In our Monday newspaper column, we speculated that former Massachusetts governor Mitt Romney’s choices for vice president are actually far more limited than you might think.

In this Feb. 9, 2012, file photo, Sen. Marco Rubio, R-Fla., addresses the Conservative Political Action Conference in Washington. (AP Photo/J. Scott Applewhite, File)

A quick look back at history suggests that dating all the way back to the 1980 election, the Republican presidential nominee has picked his ideological opposite (or close to it) as the second-in-command. As we write in the piece:

Arizona Sen. John McCain (R) had sewn up the nomination by this time in 2008, but he still had a major problem among conservatives, who distrusted his past apostasies on issues such as campaign finance reform. That made McCain’s preferred pick — Connecticut Sen. Joe Lieberman, an independent — a non-starter. McCain eventually decided to shore up his ideological right flank by picking a conservative governor named Sarah Palin. (The rest of that story is, as they say, history.)

Eight years before that, Texas Gov. George W. Bush had championed “compassionate conservatism” on the way to the Republican nomination. Although former Wyoming congressman Dick Cheney wasn’t a direct appeal to the ideological right, Cheney was a very consistent conservative and a known presence in those circles. And it’s hard to imagine Bush having picked someone to his left ideologically.

In 1996, a similar pattern played itself out. Kansas Sen. Bob Dole, a pragmatic dealmaker at heart, chose former New York congressman Jack Kemp, a fiscal hawk’s fiscal hawk, as his vice presidential nominee. In 1988, Vice President George H.W. Bush went ideological with his pick, too — plucking Sen. Dan Quayle of Indiana, a conservative favorite, from relative obscurity to run with him on the ticket.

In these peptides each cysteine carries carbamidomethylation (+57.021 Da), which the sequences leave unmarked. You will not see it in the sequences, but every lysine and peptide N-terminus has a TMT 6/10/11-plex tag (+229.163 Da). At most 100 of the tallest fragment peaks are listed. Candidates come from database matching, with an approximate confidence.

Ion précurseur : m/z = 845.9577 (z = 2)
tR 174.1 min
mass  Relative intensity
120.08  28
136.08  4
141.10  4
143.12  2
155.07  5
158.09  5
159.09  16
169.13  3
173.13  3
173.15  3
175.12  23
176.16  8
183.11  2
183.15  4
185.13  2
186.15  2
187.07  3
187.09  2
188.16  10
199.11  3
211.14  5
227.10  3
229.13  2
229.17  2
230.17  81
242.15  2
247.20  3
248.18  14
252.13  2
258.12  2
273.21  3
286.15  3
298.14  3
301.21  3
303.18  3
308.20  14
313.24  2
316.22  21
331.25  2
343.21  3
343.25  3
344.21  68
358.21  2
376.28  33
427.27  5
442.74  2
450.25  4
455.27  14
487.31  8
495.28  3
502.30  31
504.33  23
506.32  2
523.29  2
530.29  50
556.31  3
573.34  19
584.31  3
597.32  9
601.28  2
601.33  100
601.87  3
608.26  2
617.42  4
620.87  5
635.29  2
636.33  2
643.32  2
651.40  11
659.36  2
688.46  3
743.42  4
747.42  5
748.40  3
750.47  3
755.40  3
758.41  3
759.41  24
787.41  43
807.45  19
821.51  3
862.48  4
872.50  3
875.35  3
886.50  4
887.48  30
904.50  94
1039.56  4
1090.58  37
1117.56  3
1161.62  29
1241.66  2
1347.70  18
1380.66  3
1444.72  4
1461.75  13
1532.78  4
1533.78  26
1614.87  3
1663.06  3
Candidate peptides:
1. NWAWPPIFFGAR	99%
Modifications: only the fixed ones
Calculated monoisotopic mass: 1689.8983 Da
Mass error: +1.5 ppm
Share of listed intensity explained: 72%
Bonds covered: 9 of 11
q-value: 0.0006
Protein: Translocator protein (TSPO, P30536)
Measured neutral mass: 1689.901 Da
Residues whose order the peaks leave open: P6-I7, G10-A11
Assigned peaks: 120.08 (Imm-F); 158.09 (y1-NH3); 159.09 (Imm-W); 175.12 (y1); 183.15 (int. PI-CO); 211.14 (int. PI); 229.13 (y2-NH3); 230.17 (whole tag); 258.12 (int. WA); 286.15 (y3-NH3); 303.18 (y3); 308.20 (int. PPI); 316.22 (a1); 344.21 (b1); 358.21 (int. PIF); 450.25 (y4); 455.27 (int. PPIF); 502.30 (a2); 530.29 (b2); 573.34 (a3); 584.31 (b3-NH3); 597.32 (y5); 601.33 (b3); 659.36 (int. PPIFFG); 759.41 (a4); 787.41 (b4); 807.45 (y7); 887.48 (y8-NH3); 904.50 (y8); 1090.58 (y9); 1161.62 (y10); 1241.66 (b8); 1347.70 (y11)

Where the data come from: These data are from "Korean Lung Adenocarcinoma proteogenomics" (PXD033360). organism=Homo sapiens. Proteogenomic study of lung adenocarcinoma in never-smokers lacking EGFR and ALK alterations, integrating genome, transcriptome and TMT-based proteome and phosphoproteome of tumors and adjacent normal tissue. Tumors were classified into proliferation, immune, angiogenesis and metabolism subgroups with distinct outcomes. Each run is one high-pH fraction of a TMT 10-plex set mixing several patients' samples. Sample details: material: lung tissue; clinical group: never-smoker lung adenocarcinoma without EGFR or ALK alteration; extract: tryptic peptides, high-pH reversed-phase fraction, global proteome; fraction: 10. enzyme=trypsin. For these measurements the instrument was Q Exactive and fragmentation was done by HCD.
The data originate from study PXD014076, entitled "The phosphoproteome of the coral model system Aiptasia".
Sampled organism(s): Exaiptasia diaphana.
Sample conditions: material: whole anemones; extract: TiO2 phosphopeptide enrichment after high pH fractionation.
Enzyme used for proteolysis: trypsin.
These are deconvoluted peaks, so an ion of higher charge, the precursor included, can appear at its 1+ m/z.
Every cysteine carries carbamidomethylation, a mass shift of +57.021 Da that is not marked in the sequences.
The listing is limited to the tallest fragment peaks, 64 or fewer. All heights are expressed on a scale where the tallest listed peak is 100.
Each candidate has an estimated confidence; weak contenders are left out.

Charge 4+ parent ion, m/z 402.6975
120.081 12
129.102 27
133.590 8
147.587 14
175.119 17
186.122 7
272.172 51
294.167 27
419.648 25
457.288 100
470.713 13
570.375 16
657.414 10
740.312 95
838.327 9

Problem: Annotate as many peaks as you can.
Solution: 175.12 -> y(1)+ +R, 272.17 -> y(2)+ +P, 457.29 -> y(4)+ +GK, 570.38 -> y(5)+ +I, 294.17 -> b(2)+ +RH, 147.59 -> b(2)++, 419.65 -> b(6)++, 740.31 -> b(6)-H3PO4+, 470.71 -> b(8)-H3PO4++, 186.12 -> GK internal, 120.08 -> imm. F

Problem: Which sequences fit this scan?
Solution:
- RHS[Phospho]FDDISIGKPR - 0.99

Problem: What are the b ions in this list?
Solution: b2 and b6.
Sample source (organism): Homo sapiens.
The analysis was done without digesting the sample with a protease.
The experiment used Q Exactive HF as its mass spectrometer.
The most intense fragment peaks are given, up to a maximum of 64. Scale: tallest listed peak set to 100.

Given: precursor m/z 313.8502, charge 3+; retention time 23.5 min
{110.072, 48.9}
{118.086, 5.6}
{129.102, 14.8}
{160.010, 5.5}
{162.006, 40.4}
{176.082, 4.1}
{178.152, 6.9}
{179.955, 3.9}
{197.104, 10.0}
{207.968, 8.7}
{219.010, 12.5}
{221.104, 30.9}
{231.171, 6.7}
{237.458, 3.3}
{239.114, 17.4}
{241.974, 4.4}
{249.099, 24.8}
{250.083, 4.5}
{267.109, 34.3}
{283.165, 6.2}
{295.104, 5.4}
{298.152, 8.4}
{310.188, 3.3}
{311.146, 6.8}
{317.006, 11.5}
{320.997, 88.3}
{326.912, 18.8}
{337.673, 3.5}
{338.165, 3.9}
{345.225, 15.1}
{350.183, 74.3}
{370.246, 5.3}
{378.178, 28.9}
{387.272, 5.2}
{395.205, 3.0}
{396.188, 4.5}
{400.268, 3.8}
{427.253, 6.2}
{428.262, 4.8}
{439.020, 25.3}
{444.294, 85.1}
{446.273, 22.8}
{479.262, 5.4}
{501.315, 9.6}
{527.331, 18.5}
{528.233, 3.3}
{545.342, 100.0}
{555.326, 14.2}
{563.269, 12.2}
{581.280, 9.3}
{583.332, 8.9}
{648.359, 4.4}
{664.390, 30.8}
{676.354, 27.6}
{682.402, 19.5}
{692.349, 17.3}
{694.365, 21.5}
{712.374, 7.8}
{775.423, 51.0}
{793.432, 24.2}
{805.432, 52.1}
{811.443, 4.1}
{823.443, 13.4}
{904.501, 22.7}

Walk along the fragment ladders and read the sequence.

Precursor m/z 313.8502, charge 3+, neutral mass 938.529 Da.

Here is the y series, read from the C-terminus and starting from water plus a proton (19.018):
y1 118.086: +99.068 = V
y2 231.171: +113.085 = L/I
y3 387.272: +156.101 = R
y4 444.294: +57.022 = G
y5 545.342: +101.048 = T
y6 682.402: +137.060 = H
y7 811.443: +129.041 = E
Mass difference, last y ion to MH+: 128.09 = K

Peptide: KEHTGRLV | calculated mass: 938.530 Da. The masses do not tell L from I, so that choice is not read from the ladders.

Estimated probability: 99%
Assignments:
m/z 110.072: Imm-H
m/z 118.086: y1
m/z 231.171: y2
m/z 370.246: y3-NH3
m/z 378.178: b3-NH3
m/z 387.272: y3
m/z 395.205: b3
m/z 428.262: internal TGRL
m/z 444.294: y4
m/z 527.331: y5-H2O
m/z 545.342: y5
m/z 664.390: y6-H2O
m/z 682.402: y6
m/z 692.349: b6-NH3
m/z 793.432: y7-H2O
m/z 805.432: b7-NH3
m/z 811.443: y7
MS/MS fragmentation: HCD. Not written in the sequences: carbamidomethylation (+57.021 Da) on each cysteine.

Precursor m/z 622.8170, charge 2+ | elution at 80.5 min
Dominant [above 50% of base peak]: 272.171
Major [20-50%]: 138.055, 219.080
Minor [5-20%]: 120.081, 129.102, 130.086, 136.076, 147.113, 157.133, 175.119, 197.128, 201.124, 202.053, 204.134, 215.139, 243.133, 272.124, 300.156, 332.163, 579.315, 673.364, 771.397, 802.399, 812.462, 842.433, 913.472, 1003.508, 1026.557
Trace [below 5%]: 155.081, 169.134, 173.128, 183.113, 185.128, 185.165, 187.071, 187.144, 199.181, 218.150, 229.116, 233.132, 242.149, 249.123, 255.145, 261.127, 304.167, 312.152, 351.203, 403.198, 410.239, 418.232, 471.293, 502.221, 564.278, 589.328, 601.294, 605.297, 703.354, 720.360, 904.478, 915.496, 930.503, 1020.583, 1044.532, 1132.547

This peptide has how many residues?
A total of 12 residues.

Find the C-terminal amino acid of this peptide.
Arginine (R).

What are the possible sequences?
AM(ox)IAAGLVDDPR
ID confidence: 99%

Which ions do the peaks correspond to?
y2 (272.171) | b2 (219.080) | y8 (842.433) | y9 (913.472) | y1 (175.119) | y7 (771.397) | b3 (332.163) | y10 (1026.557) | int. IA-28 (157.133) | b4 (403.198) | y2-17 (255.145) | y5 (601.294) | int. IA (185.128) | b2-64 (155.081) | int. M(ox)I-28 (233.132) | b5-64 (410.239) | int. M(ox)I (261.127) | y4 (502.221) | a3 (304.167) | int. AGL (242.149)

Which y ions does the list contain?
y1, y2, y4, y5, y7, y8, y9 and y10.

The ideological matching can work the other way, too. Ronald Reagan, a conservative firebrand, went with Bush, the epitome of the establishment, when choosing his vice president in 1980.

The reason for the ideological mixing? Jon Lerner, a Republican media consultant who studies these sorts of things, suggests that its because the only true divide within the GOP is an ideological one and the vice president is typically used to bridge that gap.

“Historically, and presently, the central fault line inside the GOP has been between the moderate/establishment wing and the movement conservative wing,” explained Lerner.

If Romney feels compelled to follow history and pick an ideological opposite, his three most prominent options are Florida Sen. Marco Rubio, New Jersey Gov. Chris Christie and Louisiana Gov. Bobby Jindal.

All three are beloved figures among movement conservatives and the tea party crowd and would, without question, excite the base. In our inaugural 2012 Veepstakes Line, Rubio is ranked #1, Jindal #4 and Christie #6.